drop_candidates = df.loc[df[1].isin(value_selection)]

    # Hash the dataframe to search for whole rows
    hashed_df = pd.util.hash_pandas_object(df, index=False)

    # Reverse the selected rows and hash them to search for the
    # reversed rows in the input dataframe
    reversed_candidates = drop_candidates[[1, 0]]
    hashed_candidates = pd.util.hash_pandas_object(

    # Drop the reversed rows if they're present in the dataframe
    drop_candidates = hashed_df.isin(hashed_candidates)
    if drop_candidates.any():

        # If the search above caught [a, b] then it also caught [b, a]
        # so we select one of those rows by stacking, sorting by index
        # and then by value, pivoting back to the original shape, and
        # then dropping duplicate rows.
        drop_candidates = df.loc[hashed_df[drop_candidates].index]
        drop_candidates = drop_candidates.stack().reset_index()
        drop_candidates = drop_candidates.sort_values(by=['level_0', 0])
        drop_candidates.loc[:, 'level_1'] = [0, 1]*int(len(drop_candidates)/2)
        drop_candidates = drop_candidates.pivot(

        drop_rows = drop_candidates.drop_duplicates().index

        df = df.drop(drop_rows)

        # If the dataframe is now a one-to-many map, we're done
        if not df[1].duplicated().any():
            if not df[1].isin(df[0]).any():
                return df

        # Stack the modified dataframe and get duplicate values
        values = df.stack()
        duplicate_values = values.loc[values.duplicated(keep=False)]

    Locate two different types of duplicate values in the second column

    # Get first instance in the second column of values duplicated
    # anywhere in the dataframe
    first_instance_of_any_dplct_in_c1 = (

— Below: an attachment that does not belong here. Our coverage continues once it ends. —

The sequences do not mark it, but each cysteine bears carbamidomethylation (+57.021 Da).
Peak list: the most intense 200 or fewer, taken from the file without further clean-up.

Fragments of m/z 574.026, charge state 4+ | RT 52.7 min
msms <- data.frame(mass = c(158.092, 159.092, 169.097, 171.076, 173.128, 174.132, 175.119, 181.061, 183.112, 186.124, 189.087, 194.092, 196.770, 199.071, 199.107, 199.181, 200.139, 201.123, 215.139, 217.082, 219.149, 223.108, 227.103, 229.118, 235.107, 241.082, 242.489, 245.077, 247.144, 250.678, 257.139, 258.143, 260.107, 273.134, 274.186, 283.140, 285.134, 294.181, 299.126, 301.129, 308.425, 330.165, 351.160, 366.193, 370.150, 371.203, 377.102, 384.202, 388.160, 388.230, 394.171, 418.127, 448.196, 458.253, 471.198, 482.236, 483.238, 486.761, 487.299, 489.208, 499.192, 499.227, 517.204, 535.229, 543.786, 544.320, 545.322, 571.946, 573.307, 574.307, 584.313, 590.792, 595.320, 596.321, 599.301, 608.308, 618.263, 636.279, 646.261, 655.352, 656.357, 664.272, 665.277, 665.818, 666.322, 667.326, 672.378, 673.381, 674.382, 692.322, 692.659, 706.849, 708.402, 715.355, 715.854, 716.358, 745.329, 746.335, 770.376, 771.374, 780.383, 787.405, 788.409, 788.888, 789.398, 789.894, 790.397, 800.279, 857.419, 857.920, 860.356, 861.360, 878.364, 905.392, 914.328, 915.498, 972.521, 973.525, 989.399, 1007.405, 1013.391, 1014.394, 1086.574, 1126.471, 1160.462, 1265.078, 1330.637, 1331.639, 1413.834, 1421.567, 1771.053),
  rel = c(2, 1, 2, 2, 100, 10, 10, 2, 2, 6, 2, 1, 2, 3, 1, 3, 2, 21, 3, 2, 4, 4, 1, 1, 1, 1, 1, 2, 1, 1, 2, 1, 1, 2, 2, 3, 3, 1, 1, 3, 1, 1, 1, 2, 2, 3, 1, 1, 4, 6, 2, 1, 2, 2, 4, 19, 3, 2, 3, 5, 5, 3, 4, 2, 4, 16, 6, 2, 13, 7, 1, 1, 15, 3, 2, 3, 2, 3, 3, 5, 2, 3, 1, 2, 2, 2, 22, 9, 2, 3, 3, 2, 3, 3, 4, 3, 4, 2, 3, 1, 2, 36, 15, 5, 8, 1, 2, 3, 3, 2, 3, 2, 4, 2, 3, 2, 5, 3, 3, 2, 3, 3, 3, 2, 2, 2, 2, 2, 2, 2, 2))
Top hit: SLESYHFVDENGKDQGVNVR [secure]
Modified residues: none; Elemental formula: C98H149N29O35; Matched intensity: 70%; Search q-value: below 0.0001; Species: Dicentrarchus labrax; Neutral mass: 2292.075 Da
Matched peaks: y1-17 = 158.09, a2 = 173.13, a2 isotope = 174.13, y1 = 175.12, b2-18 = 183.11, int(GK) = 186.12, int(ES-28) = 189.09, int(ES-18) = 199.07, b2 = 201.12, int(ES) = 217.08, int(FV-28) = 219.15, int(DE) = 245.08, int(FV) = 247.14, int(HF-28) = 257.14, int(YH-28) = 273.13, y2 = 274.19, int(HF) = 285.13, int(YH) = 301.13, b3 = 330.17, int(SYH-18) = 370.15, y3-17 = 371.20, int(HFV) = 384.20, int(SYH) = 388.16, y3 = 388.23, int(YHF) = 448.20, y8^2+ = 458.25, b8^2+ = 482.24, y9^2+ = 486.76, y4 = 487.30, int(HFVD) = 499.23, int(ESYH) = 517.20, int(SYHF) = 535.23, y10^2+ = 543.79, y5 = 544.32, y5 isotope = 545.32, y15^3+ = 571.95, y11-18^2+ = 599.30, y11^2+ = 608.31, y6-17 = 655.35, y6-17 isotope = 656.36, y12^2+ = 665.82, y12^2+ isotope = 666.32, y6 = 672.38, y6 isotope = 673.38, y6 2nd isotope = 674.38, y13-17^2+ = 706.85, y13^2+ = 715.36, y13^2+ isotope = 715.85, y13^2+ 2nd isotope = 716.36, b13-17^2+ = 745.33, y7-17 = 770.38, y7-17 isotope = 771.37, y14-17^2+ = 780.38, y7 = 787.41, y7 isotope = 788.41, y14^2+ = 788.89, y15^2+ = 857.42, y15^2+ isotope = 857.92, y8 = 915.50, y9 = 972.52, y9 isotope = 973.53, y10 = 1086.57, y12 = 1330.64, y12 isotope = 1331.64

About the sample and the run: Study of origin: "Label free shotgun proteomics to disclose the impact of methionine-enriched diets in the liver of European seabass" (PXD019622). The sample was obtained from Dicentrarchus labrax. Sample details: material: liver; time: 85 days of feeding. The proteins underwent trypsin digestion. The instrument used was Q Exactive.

duplicate_values.loc[(slice(None), 1)].drop_duplicates()

    # Get values from the second column which are duplicated anywhere
    # in the dataframe but which occurred first in the second column
    frst_instnc_of_dplct_found_in_c1_frst = duplicate_values.drop_duplicates()
    if 1 in frst_instnc_of_dplct_found_in_c1_frst.index.get_level_values(1):
        frst_instnc_of_dplct_found_in_c1_frst = (
            frst_instnc_of_dplct_found_in_c1_frst.loc[(slice(None), 1)]

        frst_instnc_of_dplct_found_in_c1_frst = pd.Series([], dtype=int)

    # If values duplicated anywhere in the dataframe exist in the
    # second column, map the duplicates to the first-column
    # partner of the first instance of the value in the second column
    if df[1].duplicated().any():

        Make maps between the different kinds of first second-column
        instances and their first-column partners

        # Map from the first instance in the second column of values
        # duplicated anywhere in the dataframe to their first-column
        # partners
        df_selection = df.loc[first_instance_of_any_dplct_in_c1.index]
        map_to_c0_from_frst_instnc_of_any_dplct_in_c1 = pd.Series(

        # Map from duplicate values that occurred first in the second
        # column to the first-column partners of their first instance
        map_to_c0_from_frst_instnc_of_dplct_found_in_c1_frst = df.loc[
        map_to_c0_from_frst_instnc_of_dplct_found_in_c1_frst = pd.Series(

        Apply the maps

        # Get rows with values in the first column that appeared
        # first in the second column
        c0_value_was_found_in_c1_first = df.loc[

        # Map those values to the first-column partners of their first
        # instances in the second column
        mapped_c0 = c0_value_was_found_in_c1_first[0].map(
        df.loc[c0_value_was_found_in_c1_first.index, 0] = mapped_c0.array

        # Get all duplicate values in the second column which appeared first
        # in the second column
        c1_value_was_found_in_c1_first = df.loc[

        # Drop the first instances to isolate only the duplicates
        c1_value_was_found_in_c1_first = c1_value_was_found_in_c1_first.drop(

        # If there are duplicate values in the second column which
        # appeared first in the second column, map those values to the
        # first-column partners of their first instances and then swap
        # values in those rows so the first instance's first-column
        # partner is in the first column

        if not c1_value_was_found_in_c1_first.empty:
            mapped_1 = c1_value_was_found_in_c1_first[1].map(
            df.loc[c1_value_was_found_in_c1_first.index, :] = list(zip(
                df.loc[c1_value_was_found_in_c1_first.index, 0]
            df = df.drop_duplicates()

    # Rearrange the dataframe so that values which appear in both